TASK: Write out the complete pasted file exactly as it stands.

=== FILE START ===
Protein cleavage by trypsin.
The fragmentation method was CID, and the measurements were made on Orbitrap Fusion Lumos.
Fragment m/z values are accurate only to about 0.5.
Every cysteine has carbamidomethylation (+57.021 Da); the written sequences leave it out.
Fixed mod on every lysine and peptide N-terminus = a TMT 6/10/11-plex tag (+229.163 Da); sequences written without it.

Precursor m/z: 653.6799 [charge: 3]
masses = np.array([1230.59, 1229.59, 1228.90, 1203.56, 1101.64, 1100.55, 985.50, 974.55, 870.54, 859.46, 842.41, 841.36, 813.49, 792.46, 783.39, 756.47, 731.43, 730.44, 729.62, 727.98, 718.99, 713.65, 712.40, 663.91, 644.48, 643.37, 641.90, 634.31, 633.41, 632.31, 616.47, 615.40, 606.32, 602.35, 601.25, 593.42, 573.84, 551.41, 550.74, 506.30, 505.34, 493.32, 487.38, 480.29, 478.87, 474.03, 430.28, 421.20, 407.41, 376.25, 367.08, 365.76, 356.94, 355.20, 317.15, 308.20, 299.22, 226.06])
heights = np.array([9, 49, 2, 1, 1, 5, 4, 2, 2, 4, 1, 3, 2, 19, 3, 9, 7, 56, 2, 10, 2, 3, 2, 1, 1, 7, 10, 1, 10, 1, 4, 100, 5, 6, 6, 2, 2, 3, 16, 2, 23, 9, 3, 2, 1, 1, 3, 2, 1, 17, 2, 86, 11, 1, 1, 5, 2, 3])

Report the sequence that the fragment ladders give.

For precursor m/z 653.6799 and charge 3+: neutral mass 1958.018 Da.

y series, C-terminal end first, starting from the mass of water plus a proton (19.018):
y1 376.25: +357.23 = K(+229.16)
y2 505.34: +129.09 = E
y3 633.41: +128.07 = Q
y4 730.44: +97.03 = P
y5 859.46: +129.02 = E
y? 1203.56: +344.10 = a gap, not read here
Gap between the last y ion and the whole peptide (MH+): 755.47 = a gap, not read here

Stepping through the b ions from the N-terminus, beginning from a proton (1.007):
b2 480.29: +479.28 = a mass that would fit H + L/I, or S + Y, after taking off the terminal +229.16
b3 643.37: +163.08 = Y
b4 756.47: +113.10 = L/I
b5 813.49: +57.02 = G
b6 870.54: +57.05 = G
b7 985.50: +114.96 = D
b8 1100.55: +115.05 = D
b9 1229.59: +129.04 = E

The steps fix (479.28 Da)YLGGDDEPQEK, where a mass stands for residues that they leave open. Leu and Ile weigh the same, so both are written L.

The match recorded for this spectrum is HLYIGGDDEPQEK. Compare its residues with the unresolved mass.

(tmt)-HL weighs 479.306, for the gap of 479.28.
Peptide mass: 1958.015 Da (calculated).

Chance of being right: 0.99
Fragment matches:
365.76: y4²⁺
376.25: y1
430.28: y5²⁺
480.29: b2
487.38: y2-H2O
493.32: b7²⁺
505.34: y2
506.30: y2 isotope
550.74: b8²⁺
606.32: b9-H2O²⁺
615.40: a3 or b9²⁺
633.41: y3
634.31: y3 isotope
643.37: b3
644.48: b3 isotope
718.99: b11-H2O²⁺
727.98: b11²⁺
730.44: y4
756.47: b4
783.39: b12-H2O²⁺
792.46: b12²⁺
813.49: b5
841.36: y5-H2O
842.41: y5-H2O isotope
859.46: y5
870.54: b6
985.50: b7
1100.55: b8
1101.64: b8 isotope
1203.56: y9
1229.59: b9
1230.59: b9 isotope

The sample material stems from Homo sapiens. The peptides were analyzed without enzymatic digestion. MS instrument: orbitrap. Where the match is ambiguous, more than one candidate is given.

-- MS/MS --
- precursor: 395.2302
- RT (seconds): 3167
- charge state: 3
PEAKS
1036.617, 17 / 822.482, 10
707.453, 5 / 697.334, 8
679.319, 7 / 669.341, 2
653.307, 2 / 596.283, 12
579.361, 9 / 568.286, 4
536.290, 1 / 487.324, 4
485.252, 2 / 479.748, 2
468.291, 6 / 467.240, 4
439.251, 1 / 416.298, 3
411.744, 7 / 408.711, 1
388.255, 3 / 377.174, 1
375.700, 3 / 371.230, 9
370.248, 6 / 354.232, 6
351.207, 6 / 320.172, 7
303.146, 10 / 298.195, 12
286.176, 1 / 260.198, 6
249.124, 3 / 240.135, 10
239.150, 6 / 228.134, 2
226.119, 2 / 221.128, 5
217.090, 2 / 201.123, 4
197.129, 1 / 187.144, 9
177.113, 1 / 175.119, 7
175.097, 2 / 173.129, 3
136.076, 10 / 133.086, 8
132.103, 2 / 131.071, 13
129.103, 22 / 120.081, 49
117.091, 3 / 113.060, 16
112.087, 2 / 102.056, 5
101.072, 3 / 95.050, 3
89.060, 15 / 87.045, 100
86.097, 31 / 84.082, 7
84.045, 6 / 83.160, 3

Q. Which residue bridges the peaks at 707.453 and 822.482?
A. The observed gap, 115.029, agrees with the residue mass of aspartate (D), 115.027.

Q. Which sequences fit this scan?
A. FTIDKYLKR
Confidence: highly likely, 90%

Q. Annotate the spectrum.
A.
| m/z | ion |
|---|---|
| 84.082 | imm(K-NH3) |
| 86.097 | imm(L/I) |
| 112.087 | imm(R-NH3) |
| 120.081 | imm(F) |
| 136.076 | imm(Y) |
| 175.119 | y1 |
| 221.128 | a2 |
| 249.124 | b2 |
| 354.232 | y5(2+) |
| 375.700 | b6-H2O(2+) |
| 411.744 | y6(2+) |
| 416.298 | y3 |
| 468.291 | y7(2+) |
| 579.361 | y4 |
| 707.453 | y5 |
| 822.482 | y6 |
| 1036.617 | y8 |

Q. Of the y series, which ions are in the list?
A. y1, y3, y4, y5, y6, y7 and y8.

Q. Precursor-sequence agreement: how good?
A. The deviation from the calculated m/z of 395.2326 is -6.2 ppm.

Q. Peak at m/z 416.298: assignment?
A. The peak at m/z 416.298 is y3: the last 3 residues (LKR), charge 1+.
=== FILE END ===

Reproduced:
Protein cleavage by trypsin.
The fragmentation method was CID, and the measurements were made on Orbitrap Fusion Lumos.
Fragment m/z values are accurate only to about 0.5.
Every cysteine has carbamidomethylation (+57.021 Da); the written sequences leave it out.
Fixed mod on every lysine and peptide N-terminus = a TMT 6/10/11-plex tag (+229.163 Da); sequences written without it.

Precursor m/z: 653.6799 [charge: 3]
masses = np.array([1230.59, 1229.59, 1228.90, 1203.56, 1101.64, 1100.55, 985.50, 974.55, 870.54, 859.46, 842.41, 841.36, 813.49, 792.46, 783.39, 756.47, 731.43, 730.44, 729.62, 727.98, 718.99, 713.65, 712.40, 663.91, 644.48, 643.37, 641.90, 634.31, 633.41, 632.31, 616.47, 615.40, 606.32, 602.35, 601.25, 593.42, 573.84, 551.41, 550.74, 506.30, 505.34, 493.32, 487.38, 480.29, 478.87, 474.03, 430.28, 421.20, 407.41, 376.25, 367.08, 365.76, 356.94, 355.20, 317.15, 308.20, 299.22, 226.06])
heights = np.array([9, 49, 2, 1, 1, 5, 4, 2, 2, 4, 1, 3, 2, 19, 3, 9, 7, 56, 2, 10, 2, 3, 2, 1, 1, 7, 10, 1, 10, 1, 4, 100, 5, 6, 6, 2, 2, 3, 16, 2, 23, 9, 3, 2, 1, 1, 3, 2, 1, 17, 2, 86, 11, 1, 1, 5, 2, 3])

Report the sequence that the fragment ladders give.

For precursor m/z 653.6799 and charge 3+: neutral mass 1958.018 Da.

y series, C-terminal end first, starting from the mass of water plus a proton (19.018):
y1 376.25: +357.23 = K(+229.16)
y2 505.34: +129.09 = E
y3 633.41: +128.07 = Q
y4 730.44: +97.03 = P
y5 859.46: +129.02 = E
y? 1203.56: +344.10 = a gap, not read here
Gap between the last y ion and the whole peptide (MH+): 755.47 = a gap, not read here

Stepping through the b ions from the N-terminus, beginning from a proton (1.007):
b2 480.29: +479.28 = a mass that would fit H + L/I, or S + Y, after taking off the terminal +229.16
b3 643.37: +163.08 = Y
b4 756.47: +113.10 = L/I
b5 813.49: +57.02 = G
b6 870.54: +57.05 = G
b7 985.50: +114.96 = D
b8 1100.55: +115.05 = D
b9 1229.59: +129.04 = E

The steps fix (479.28 Da)YLGGDDEPQEK, where a mass stands for residues that they leave open. Leu and Ile weigh the same, so both are written L.

The match recorded for this spectrum is HLYIGGDDEPQEK. Compare its residues with the unresolved mass.

(tmt)-HL weighs 479.306, for the gap of 479.28.
Peptide mass: 1958.015 Da (calculated).

Chance of being right: 0.99
Fragment matches:
365.76: y4²⁺
376.25: y1
430.28: y5²⁺
480.29: b2
487.38: y2-H2O
493.32: b7²⁺
505.34: y2
506.30: y2 isotope
550.74: b8²⁺
606.32: b9-H2O²⁺
615.40: a3 or b9²⁺
633.41: y3
634.31: y3 isotope
643.37: b3
644.48: b3 isotope
718.99: b11-H2O²⁺
727.98: b11²⁺
730.44: y4
756.47: b4
783.39: b12-H2O²⁺
792.46: b12²⁺
813.49: b5
841.36: y5-H2O
842.41: y5-H2O isotope
859.46: y5
870.54: b6
985.50: b7
1100.55: b8
1101.64: b8 isotope
1203.56: y9
1229.59: b9
1230.59: b9 isotope

The sample material stems from Homo sapiens. The peptides were analyzed without enzymatic digestion. MS instrument: orbitrap. Where the match is ambiguous, more than one candidate is given.

-- MS/MS --
- precursor: 395.2302
- RT (seconds): 3167
- charge state: 3
PEAKS
1036.617, 17 / 822.482, 10
707.453, 5 / 697.334, 8
679.319, 7 / 669.341, 2
653.307, 2 / 596.283, 12
579.361, 9 / 568.286, 4
536.290, 1 / 487.324, 4
485.252, 2 / 479.748, 2
468.291, 6 / 467.240, 4
439.251, 1 / 416.298, 3
411.744, 7 / 408.711, 1
388.255, 3 / 377.174, 1
375.700, 3 / 371.230, 9
370.248, 6 / 354.232, 6
351.207, 6 / 320.172, 7
303.146, 10 / 298.195, 12
286.176, 1 / 260.198, 6
249.124, 3 / 240.135, 10
239.150, 6 / 228.134, 2
226.119, 2 / 221.128, 5
217.090, 2 / 201.123, 4
197.129, 1 / 187.144, 9
177.113, 1 / 175.119, 7
175.097, 2 / 173.129, 3
136.076, 10 / 133.086, 8
132.103, 2 / 131.071, 13
129.103, 22 / 120.081, 49
117.091, 3 / 113.060, 16
112.087, 2 / 102.056, 5
101.072, 3 / 95.050, 3
89.060, 15 / 87.045, 100
86.097, 31 / 84.082, 7
84.045, 6 / 83.160, 3

Q. Which residue bridges the peaks at 707.453 and 822.482?
A. The observed gap, 115.029, agrees with the residue mass of aspartate (D), 115.027.

Q. Which sequences fit this scan?
A. FTIDKYLKR
Confidence: highly likely, 90%

Q. Annotate the spectrum.
A.
| m/z | ion |
|---|---|
| 84.082 | imm(K-NH3) |
| 86.097 | imm(L/I) |
| 112.087 | imm(R-NH3) |
| 120.081 | imm(F) |
| 136.076 | imm(Y) |
| 175.119 | y1 |
| 221.128 | a2 |
| 249.124 | b2 |
| 354.232 | y5(2+) |
| 375.700 | b6-H2O(2+) |
| 411.744 | y6(2+) |
| 416.298 | y3 |
| 468.291 | y7(2+) |
| 579.361 | y4 |
| 707.453 | y5 |
| 822.482 | y6 |
| 1036.617 | y8 |

Q. Of the y series, which ions are in the list?
A. y1, y3, y4, y5, y6, y7 and y8.

Q. Precursor-sequence agreement: how good?
A. The deviation from the calculated m/z of 395.2326 is -6.2 ppm.

Q. Peak at m/z 416.298: assignment?
A. The peak at m/z 416.298 is y3: the last 3 residues (LKR), charge 1+.